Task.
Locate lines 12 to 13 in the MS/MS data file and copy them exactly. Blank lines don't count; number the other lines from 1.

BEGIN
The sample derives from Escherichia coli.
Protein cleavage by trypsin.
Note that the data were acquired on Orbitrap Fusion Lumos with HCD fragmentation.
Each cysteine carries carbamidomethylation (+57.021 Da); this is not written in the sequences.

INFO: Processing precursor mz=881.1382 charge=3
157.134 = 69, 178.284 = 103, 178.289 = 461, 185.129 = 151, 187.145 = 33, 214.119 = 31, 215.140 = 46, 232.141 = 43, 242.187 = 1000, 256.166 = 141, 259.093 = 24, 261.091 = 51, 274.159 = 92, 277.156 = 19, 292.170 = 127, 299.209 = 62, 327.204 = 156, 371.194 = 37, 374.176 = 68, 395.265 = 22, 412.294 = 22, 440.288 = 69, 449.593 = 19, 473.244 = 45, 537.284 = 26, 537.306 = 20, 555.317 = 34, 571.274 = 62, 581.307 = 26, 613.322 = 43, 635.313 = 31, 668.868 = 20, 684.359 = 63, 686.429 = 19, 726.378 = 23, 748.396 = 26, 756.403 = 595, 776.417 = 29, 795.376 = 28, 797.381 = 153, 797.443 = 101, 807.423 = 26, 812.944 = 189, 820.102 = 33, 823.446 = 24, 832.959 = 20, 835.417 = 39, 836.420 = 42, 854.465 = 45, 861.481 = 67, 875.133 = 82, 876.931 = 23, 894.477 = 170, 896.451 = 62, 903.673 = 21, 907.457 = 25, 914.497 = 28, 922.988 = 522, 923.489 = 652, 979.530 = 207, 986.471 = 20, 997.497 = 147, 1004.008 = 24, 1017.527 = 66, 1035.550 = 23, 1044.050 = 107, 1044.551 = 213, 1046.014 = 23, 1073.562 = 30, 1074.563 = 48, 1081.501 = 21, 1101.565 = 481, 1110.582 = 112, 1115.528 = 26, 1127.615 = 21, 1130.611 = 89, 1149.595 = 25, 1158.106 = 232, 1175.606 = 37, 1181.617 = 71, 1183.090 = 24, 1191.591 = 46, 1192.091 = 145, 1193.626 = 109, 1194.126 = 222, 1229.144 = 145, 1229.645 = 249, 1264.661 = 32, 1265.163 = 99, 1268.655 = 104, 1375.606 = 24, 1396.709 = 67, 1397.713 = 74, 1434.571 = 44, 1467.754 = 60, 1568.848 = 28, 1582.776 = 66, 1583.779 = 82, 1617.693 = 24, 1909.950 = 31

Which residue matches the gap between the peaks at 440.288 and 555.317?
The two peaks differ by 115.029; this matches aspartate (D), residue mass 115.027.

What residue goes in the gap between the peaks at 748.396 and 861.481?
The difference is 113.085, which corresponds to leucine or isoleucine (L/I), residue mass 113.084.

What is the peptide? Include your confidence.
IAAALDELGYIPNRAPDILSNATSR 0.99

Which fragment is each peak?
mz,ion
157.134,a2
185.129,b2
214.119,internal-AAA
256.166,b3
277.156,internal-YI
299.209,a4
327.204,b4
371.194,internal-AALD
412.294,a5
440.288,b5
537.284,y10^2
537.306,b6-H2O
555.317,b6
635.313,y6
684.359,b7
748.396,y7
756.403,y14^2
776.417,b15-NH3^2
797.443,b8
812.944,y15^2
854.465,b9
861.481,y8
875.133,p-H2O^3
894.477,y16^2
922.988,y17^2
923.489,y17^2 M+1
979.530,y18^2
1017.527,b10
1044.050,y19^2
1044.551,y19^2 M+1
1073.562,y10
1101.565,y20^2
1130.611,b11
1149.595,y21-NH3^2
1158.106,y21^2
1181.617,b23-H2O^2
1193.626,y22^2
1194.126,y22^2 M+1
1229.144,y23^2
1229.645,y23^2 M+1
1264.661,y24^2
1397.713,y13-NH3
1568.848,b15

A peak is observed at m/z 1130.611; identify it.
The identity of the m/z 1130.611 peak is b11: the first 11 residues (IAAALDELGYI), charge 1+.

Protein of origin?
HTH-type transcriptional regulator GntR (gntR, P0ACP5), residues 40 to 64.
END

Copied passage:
IAAALDELGYIPNRAPDILSNATSR 0.99

Which fragment is each peak?